I’ve recently thought it would be interesting to share some regular updates about LupLab’s activities. Hopefully, I can continue doing this every quarter from now on.

Here is our status at the end of the winter quarter 2023.

  • LupLab received a $50K gift from a private donor to support our research!
  • Noah Krim and Dang Khoi Nguye Ho brought rvcodec.js, our RISC-V instruction encoder/decoder project, to a stable state. We can now convert almost all of the RISC-V instructions, and the UI/UX is visually appealing, clear, and functional. This project will now enter maintenance mode.
  • Tyler Ottman and Noah Krim worked on porting the venerable SPIM MIPS simulator to RISC-V. They developed a first prototype which, while not yet functional, seems to indicate that such a port is doable. Since Tyler has now graduated (congrats!), Noah will take over the project. He is planned to work full time on it over the summer so that we can use it in FQ23 for when I’m scheduled to teach ECS 50, our computer organization and assembly language course.
  • For our current CS study looking at the perception of success and actual success between native students and transfer students, Niharika Misal and I wrote our research protocol for the IRB to soon review. We also designed a student survey, which will be sent to 3rd year students in a few weeks, and we determined which information should be gathered from student records in order to perform our data analysis.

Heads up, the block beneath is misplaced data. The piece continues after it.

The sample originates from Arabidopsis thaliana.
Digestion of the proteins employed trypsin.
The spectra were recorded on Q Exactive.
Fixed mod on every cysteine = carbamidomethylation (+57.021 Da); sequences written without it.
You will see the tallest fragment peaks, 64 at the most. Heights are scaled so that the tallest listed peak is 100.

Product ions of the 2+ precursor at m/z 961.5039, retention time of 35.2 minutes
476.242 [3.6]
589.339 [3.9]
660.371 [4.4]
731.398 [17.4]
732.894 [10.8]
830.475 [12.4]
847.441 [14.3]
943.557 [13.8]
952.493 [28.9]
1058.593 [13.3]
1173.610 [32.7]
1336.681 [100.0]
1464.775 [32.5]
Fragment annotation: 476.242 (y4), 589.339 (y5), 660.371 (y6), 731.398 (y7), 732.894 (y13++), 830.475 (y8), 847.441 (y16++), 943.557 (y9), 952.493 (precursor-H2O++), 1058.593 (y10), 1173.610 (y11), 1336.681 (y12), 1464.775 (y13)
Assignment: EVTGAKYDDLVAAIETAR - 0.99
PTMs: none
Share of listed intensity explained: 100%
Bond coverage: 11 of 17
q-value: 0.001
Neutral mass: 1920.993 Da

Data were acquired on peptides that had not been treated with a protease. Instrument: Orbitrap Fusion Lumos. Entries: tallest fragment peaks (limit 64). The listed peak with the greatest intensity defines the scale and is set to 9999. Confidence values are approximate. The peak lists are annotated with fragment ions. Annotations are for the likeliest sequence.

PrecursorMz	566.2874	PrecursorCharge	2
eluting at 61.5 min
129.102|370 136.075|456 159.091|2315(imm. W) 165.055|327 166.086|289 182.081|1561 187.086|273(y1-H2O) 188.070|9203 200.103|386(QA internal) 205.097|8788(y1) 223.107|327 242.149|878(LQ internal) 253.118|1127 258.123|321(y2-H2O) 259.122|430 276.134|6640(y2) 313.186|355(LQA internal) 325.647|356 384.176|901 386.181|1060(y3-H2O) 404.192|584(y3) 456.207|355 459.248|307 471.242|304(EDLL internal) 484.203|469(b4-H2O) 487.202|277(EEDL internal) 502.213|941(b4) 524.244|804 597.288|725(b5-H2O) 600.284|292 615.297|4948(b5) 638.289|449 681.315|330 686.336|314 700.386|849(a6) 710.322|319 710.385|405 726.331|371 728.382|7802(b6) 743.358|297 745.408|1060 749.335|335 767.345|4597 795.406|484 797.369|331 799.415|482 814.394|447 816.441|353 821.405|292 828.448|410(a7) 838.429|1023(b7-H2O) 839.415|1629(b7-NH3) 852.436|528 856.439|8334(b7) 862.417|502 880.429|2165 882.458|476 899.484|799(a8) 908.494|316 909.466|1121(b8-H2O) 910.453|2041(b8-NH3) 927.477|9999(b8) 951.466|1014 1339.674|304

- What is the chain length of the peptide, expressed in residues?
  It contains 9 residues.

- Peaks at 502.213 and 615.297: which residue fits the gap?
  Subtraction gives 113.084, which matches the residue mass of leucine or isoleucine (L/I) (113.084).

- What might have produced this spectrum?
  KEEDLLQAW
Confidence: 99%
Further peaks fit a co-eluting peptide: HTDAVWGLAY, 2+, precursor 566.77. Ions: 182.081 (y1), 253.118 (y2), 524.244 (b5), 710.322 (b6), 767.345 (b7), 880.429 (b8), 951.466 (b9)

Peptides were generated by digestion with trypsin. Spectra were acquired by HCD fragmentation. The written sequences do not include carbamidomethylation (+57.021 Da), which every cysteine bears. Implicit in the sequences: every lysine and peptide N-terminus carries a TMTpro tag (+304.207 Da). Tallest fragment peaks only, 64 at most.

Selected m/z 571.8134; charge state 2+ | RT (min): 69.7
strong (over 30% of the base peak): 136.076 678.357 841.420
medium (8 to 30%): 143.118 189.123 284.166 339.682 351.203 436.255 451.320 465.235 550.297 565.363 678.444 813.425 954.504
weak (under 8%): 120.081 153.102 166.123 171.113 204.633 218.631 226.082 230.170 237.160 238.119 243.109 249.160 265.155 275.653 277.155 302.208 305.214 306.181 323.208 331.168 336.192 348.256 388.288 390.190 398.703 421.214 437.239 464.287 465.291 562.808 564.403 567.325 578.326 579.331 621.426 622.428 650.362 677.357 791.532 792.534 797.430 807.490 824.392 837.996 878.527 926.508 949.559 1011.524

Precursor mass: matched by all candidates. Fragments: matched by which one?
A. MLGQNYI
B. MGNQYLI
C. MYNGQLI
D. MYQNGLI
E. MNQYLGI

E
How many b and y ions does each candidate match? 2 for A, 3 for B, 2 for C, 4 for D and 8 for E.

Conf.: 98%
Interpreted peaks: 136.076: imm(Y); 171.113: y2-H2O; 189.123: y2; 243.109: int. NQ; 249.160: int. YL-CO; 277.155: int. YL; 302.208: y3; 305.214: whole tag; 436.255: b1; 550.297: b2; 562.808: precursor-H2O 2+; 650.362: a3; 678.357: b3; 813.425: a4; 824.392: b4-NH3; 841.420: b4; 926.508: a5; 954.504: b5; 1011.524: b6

• #include<cs>, our podcast project that was on standby for a couple of years, now has a new website and we are working on new episodes. I’m hoping a couple will be ready by the end of SQ23.
  • LupIO, our collection of education-friendly I/O devices, is starting to exist in hardware! Eric Liu, Brian Nguyen, and Miles Stamp have implemented a SystemVerilog version of LupIO-RNG, the random number generator, which has real latency and IRQ support.
  • Also on LupIO, I finished implementing a MIPS-based SMP board in QEMU along with the support in the Linux kernel, that only includes LupIO devices and can boot Linux. This is the third of such boards (along with RISC-V and ARM32), therefore supporting the claim that LupIO is the first and only existing processor-agnostic collection of I/O devices! A paper publication will be the next step.